The potential of additive manufacturing — 3D printing — to help build a better world is expanding all the time, from customized surgical implants to parts for commercial jet engines. Additive manufacturing technologies, specifically additive construction, is poised to impact global efforts in energy efficiency, as well as safe and affordable housing.
“In additive manufacturing the opportunities are unlimited,” said Ashley P. Thrall, the Myron and Rosemary Noble Associate Professor of Structural Engineering in the Department of Civil and Environmental Engineering and Earth Sciences and project lead. “This includes 3D printing entire buildings. With additive construction, we can rapidly build structures using less labor. Components are assembled one layer at a time to exacting standards. Our interdisciplinary team is exploring ways to print reinforced concrete walls that are strong, more energy efficient, and cost less to produce.”
Thrall and David B. Go, the Rooney Family Collegiate Professor of Aerospace and Mechanical Engineering, direct the Notre Dame team. They are working in collaboration with Eric Kreiger, a research structural engineer, and Brandy Diggs-McGee, research mechanical engineer, at the U.S. Army Corp of Engineers (USACE), Engineer Research and Development Center (ERDC), Construction Engineering Research Laboratory (CERL).
Residential and commercial buildings account for approximately 40 percent of the country’s energy needs — more than transportation or industry. The challenge is finding ways to increase energy efficiency in structures beyond using LED lights or high-efficiency furnaces. “We are working to advance building construction by exploring wall designs that can be easily 3D printed while providing sufficient strength but, when included in a building, require less energy to heat or cool,” said Go.
CERL has been researching the use of additive manufacturing technology for construction since 2015, making their research laboratory and team ideal collaborators on the project. Additive construction in general has advanced as much in those five years as other fields have advanced in the last two decades. What began as a few studies being conducted by a handful of disconnected companies around the world has developed into a global interconnected network of researchers and institutes.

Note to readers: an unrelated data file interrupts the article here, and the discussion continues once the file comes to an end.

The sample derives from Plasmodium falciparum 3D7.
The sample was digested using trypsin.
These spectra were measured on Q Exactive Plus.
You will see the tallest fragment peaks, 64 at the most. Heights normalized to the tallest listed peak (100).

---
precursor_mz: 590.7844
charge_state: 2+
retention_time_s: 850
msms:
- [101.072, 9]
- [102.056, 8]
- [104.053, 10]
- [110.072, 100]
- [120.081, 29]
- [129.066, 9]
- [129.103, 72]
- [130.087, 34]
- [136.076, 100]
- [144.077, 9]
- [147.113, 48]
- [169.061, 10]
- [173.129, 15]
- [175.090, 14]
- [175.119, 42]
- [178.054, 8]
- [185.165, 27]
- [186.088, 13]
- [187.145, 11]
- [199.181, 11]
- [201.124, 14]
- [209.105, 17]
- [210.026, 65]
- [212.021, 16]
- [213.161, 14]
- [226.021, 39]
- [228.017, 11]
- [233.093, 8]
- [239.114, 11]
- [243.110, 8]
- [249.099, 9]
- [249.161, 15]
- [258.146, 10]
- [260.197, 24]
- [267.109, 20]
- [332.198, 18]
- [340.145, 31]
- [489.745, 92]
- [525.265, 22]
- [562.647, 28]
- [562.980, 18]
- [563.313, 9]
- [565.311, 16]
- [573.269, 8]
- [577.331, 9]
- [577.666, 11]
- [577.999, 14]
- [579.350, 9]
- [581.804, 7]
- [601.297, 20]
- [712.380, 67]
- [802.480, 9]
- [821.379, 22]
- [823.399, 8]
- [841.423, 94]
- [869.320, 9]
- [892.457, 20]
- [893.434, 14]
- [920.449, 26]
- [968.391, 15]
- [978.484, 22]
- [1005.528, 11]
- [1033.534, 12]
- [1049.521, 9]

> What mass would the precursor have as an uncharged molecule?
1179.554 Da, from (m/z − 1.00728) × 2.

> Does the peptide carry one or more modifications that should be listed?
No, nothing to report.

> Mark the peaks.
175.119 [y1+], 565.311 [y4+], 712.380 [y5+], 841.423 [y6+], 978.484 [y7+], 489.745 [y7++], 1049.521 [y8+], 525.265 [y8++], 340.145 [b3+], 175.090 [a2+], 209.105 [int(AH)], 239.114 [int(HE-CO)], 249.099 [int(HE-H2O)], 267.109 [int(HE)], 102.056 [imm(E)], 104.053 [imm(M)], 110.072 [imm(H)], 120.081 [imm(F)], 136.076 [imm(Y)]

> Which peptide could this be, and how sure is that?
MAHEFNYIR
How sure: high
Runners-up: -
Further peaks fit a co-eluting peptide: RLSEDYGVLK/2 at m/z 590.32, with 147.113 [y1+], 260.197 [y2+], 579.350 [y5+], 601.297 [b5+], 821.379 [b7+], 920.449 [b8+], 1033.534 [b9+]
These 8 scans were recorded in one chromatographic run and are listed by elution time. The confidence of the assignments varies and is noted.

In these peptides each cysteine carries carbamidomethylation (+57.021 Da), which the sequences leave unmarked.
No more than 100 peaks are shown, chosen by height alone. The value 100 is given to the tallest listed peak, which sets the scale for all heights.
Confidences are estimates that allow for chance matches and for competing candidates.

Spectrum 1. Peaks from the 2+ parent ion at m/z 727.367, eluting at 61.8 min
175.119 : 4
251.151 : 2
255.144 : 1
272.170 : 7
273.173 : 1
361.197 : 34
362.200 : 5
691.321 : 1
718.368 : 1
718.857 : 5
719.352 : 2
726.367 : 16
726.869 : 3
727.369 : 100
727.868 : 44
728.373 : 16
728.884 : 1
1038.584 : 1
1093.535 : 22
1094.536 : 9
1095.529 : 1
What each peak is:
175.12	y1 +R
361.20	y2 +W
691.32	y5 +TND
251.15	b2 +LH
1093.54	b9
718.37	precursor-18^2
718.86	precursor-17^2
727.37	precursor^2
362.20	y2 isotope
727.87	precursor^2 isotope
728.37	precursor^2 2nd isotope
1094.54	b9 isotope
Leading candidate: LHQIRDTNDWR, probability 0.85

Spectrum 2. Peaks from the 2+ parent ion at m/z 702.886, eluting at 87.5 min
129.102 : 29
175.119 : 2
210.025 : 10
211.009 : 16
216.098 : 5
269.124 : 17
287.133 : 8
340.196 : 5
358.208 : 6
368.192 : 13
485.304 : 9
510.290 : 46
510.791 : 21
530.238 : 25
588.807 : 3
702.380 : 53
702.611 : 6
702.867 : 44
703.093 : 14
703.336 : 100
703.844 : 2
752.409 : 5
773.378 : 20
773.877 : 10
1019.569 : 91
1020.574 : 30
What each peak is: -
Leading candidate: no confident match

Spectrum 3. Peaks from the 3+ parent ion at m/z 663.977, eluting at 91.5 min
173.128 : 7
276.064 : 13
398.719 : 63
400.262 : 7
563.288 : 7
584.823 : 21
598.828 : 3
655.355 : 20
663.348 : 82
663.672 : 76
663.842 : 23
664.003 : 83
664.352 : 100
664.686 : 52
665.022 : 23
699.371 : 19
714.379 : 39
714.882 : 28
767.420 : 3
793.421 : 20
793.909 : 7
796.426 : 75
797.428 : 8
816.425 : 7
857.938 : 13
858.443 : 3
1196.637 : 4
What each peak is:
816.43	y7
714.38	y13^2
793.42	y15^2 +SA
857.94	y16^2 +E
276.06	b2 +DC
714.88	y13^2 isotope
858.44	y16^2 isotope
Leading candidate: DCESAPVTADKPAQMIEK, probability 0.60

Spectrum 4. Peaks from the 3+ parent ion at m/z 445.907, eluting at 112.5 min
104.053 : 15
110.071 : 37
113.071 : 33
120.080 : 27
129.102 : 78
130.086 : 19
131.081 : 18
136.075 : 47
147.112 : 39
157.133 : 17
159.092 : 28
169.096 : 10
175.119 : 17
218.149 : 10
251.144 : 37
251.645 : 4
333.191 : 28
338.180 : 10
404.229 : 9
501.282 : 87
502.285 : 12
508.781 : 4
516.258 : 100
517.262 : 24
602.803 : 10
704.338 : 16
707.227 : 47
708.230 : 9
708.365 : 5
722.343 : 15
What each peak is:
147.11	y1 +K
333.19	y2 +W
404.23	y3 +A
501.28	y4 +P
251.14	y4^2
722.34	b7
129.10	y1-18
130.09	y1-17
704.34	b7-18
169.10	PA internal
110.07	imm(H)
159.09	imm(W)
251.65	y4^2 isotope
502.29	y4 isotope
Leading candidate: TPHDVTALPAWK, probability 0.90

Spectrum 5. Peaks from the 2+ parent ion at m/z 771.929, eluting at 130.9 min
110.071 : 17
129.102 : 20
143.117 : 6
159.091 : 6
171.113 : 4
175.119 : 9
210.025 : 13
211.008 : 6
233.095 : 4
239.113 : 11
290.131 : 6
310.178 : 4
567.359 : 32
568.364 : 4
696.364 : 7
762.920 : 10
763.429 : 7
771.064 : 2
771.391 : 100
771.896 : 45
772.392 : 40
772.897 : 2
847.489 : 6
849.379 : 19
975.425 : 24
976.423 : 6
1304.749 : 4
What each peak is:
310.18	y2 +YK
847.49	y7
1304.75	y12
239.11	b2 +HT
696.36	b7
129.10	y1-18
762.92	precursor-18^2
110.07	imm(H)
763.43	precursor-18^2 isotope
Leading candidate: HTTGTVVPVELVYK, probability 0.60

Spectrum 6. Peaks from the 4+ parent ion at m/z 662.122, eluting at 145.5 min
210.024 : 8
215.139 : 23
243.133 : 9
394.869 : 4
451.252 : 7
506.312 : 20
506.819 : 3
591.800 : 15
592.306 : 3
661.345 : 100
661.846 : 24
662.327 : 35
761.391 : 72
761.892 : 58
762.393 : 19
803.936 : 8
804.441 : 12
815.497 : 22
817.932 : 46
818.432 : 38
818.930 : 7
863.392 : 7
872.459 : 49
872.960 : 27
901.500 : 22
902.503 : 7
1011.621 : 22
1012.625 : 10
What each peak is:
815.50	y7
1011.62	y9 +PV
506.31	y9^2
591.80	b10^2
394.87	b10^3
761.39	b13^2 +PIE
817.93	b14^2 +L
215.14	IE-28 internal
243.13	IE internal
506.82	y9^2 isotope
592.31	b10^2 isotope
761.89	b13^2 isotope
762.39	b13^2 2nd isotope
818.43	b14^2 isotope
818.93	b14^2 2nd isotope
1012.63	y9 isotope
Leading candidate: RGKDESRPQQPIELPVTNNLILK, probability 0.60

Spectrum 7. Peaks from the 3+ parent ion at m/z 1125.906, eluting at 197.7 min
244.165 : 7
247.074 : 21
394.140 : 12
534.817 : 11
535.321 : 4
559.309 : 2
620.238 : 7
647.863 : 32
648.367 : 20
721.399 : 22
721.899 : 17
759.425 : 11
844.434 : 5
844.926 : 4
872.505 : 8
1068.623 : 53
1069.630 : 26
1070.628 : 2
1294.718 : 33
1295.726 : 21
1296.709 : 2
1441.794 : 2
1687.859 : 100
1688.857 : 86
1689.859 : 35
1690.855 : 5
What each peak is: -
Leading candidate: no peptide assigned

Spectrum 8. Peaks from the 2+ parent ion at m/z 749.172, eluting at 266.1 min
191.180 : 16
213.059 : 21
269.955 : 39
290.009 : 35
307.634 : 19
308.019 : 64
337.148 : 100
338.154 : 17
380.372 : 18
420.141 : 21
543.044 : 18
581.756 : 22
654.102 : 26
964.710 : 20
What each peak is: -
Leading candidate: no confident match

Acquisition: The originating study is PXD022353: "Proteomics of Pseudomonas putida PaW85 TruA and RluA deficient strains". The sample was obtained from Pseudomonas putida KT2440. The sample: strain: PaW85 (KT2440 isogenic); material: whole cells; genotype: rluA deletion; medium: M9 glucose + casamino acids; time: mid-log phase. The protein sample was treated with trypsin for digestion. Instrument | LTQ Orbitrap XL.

“3D printing allows us to manipulate design criteria quickly and to simulate and analyze the results before materials are used for construction,” said Diggs-McGee. “Utilizing additive construction technology as a building platform in research aids in the reduction of intensive labor hours, logistical costs, material usage, and a project’s time-to-completion while also giving us a comprehensive overview of a system.”
“Additive construction enables the construction of a full range of structures that are structurally and functionally optimized,” said Kreiger. “Concepts that were once deemed unrealistic can now jump off the sketchpads of architects and engineers and become reality.”
This material is based upon work supported by the U.S. Department of Energy’s Office of Energy Efficiency and Renewable Energy (EERE) under the Building Technologies Office, Award Number DE-EE0009070.
— Nina Welding, College of Engineering